How to become a servant leader in your organization

Mondays, am I right?

Dee Ann Turner, who served as Chick-fil-A's Vice President, Talent and Vice President, Sustainability before retiring in 2018, told FOX Business she loved coming to work on Mondays.

"I worked for 30 years, and you know, I couldn't wait for Monday to come," Turner told FOX Business. "How unusual is that? And I knew other people that were like that, too. And so, when people can't wait to get to work, you don't have an absenteeism problem. You don't have many of the problems that come with disengagement."

So how does a manager foster that mentality? Turner has some suggestions and it all stems from being a servant leader.

1. Be willing to do everything you ask of your team

While working with Chick-fil-A, Turner said she loved to see franchisees that were engaged with their staff on a daily basis.

"They didn't necessarily clean the restrooms or the dining rooms, [but] they would ... teach a team member how to do that and to show that they were willing to do that," Turner said.

She said a team member learns excellence by seeing their servant leader be willing to roll their sleeves up and do the hard work themselves.

2. Share the wealth

When she thinks of a servant leader, Turner said she thinks of those managers in her life that shared opportunities with others.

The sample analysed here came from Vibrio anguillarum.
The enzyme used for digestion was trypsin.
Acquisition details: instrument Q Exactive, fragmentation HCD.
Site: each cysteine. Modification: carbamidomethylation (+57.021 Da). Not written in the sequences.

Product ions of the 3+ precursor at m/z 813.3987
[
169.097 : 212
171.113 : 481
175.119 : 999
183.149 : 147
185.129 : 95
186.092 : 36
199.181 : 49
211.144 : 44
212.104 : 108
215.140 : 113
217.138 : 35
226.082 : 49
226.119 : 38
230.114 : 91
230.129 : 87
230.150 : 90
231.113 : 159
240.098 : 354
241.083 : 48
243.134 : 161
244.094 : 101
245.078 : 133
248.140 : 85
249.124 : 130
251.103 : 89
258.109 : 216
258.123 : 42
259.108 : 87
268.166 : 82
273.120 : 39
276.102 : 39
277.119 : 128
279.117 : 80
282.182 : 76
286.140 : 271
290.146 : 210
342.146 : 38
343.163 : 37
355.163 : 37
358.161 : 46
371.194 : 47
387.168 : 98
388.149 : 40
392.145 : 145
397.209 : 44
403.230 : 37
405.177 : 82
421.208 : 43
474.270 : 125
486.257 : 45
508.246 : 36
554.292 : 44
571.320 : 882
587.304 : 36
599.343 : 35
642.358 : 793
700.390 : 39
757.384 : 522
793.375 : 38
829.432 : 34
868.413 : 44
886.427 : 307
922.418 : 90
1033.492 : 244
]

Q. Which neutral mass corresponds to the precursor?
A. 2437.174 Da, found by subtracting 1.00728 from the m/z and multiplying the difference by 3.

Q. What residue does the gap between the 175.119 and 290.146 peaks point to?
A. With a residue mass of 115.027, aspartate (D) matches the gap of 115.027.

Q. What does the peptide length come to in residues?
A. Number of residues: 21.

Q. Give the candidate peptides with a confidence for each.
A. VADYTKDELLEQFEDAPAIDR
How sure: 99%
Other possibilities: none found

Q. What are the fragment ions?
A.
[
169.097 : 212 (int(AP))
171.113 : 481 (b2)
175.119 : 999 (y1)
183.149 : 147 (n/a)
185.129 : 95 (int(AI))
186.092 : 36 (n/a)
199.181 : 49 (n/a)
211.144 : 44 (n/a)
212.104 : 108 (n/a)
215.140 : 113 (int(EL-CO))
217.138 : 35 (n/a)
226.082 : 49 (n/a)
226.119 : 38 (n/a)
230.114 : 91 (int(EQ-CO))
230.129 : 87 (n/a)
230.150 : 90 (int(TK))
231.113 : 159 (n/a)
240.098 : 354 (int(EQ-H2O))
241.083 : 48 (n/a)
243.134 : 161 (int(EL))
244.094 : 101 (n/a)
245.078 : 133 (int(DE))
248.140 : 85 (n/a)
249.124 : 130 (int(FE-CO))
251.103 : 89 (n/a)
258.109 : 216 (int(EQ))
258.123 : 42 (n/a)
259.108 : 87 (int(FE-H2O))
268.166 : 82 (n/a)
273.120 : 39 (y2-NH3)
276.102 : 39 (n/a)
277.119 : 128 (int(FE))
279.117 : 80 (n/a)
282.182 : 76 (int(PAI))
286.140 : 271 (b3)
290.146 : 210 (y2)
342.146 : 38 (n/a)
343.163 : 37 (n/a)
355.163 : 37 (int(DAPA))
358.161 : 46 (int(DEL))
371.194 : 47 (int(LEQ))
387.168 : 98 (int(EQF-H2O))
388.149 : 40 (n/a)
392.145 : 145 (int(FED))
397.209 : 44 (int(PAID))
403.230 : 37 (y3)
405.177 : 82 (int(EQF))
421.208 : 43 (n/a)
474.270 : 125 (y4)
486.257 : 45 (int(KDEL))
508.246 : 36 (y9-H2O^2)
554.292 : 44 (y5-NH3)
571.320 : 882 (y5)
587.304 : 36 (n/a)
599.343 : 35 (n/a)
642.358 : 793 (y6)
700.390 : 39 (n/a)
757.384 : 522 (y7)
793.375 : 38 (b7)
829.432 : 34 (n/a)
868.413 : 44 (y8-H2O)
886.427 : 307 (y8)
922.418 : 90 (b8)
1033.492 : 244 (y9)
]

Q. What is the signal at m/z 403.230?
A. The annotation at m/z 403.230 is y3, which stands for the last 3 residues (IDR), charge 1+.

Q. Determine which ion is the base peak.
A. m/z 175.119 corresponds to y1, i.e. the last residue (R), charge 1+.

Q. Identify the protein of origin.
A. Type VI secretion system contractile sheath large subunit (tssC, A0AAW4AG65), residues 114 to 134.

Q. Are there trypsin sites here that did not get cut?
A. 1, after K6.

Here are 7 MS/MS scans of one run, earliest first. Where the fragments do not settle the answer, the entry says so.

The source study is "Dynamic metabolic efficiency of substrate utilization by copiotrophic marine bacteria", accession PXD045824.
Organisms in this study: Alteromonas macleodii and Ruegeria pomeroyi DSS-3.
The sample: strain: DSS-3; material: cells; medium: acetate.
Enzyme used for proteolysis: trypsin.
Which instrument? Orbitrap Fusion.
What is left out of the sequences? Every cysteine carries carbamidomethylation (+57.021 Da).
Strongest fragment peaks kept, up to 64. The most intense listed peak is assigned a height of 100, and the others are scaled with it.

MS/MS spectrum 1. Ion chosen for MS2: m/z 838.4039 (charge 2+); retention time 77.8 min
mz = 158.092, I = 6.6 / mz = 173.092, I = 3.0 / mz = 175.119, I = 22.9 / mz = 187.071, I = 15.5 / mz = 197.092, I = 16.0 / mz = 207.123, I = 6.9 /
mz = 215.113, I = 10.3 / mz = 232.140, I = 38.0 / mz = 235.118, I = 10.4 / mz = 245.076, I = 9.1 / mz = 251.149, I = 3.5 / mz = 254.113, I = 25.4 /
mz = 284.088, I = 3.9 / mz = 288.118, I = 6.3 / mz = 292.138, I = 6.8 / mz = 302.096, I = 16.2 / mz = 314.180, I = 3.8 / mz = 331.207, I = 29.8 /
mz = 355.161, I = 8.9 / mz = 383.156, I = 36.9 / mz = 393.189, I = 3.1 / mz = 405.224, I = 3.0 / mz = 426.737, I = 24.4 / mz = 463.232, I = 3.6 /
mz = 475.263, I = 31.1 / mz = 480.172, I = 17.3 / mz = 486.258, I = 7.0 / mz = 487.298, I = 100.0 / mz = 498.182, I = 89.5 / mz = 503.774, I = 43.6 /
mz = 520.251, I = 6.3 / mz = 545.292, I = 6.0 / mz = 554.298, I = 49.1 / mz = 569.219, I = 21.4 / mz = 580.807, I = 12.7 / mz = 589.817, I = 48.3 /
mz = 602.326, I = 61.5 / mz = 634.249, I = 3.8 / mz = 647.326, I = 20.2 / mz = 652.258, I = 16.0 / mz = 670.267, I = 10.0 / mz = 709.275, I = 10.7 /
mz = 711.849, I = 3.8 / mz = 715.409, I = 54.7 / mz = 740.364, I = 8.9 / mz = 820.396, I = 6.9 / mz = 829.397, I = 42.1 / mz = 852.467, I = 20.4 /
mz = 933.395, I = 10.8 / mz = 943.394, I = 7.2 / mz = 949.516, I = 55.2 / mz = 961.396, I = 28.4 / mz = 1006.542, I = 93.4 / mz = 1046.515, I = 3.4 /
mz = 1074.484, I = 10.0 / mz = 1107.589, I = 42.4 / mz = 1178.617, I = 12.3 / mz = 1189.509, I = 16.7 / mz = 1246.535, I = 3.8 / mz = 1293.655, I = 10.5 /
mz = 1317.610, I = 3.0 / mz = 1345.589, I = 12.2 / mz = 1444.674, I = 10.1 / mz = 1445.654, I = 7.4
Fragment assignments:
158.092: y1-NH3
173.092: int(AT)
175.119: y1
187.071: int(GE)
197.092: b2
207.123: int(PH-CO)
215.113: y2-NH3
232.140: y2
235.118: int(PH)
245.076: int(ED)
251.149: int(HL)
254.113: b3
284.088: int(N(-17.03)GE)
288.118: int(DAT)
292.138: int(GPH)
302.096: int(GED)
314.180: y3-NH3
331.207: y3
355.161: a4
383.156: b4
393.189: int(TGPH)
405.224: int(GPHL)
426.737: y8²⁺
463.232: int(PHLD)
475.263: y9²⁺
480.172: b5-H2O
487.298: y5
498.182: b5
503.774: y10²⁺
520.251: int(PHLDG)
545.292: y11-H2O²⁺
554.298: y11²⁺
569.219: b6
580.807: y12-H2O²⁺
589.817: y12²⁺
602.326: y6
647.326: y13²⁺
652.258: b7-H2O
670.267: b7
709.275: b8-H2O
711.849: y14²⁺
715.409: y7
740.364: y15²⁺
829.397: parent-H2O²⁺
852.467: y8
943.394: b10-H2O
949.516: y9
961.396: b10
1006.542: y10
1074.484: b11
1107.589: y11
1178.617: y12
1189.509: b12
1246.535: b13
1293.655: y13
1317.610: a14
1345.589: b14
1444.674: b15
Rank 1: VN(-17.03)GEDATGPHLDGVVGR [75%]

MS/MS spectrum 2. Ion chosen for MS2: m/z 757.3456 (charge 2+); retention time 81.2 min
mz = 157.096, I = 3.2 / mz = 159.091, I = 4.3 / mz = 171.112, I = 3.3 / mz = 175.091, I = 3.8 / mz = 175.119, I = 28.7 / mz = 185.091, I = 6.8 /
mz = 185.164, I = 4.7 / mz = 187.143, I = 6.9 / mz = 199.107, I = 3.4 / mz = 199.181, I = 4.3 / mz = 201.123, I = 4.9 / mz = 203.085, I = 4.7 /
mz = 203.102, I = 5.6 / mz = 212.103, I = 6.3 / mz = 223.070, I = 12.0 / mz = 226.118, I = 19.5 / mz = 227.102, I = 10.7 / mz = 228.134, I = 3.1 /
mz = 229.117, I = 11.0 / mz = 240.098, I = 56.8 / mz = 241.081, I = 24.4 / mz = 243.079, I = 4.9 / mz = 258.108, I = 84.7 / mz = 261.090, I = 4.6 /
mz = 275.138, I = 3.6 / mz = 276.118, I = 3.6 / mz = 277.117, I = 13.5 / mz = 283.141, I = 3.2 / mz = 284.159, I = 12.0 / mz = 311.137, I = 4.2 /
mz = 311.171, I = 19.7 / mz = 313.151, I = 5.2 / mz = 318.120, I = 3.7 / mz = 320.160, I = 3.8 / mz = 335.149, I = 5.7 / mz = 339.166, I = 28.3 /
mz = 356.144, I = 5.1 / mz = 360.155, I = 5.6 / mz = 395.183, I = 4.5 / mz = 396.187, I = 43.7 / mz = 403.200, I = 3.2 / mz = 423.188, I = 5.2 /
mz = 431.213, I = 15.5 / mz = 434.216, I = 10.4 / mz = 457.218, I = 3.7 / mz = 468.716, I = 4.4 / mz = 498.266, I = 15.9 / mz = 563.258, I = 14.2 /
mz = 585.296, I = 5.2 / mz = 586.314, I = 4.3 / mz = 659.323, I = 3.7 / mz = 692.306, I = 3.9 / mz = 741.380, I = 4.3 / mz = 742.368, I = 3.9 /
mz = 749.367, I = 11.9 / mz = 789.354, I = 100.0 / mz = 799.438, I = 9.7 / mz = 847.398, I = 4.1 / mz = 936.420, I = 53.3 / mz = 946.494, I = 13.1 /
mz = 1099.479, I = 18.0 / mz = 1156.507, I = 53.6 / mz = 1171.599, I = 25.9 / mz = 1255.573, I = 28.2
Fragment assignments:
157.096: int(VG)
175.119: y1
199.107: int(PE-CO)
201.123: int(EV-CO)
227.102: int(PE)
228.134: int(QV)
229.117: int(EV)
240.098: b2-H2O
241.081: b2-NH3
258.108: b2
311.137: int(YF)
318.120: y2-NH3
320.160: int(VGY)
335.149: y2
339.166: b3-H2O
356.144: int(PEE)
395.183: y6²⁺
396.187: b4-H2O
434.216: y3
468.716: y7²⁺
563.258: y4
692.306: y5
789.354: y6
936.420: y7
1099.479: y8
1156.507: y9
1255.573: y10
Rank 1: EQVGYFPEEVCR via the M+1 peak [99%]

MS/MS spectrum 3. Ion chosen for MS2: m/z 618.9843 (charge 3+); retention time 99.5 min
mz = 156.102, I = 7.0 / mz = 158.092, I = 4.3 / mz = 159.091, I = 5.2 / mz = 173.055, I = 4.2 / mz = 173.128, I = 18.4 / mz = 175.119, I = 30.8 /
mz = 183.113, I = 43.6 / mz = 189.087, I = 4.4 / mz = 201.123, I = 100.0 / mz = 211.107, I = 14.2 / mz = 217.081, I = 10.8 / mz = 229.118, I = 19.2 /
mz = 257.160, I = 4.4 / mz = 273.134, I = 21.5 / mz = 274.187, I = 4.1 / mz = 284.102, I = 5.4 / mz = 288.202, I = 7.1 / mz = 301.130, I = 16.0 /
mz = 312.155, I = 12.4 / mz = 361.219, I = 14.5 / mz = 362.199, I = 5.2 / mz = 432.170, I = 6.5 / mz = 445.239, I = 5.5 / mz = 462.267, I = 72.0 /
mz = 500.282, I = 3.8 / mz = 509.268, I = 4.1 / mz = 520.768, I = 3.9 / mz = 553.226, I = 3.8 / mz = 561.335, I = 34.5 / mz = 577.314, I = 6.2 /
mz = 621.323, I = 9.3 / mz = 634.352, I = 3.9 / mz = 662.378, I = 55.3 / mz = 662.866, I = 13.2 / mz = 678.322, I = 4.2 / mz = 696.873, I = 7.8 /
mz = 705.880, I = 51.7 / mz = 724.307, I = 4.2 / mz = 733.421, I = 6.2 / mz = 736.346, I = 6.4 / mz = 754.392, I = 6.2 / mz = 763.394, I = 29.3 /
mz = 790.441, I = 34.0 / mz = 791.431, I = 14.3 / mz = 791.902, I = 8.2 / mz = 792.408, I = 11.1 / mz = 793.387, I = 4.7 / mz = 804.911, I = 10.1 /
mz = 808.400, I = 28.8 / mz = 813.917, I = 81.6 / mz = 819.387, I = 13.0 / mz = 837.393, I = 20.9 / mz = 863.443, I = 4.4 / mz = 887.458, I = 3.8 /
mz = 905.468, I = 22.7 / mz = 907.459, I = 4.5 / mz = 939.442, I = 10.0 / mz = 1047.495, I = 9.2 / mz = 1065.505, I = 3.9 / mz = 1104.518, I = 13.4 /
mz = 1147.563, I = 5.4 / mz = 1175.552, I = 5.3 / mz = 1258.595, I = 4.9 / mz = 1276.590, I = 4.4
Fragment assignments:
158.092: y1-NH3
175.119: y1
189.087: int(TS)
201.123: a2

She recalled a time very early in her career when she and her husband were flying to the first Chick-fil-A convention.

"We got on the plane, and we recognized our seats were in first class," Turner said.

She had only been with the company for a year, so the upgrade shocked them.

"Even more amazing was the owners walked past me on their way to sit in their coach seats, and when I think back to that example, I think about how important it is for leaders to share what they have."

- Dee Ann Turner, Former Chick-fil-A Vice President

Turner said whether it's tickets to a sporting event or restaurant reservations, sharing those opportunities can mean everything to an employee.

3. Be inclusive and listen

Inclusivity is certainly not a concept only preached by Turner, but she's a big supporter of it.

"When I think of servant leaders and what makes people look forward to working for those people and coming to work on Mondays, I think about people who are inclusive, who listen to the ideas of their employees," Turner said.

Turner knows firsthand that when employees feel like they are contributing, they feel engaged in their workplace.

4. Show people why their job matters

Having a job can be great, but if people don't know the goals they are working towards, it can be draining. That's why, Turner said, it's crucial people know the "meaningful why" to why their work matters.


"It's really about [explaining why] what they're doing is about something so much bigger than what they are or even what the business is, but the greater impact that they're having through the work that they do," Turner said.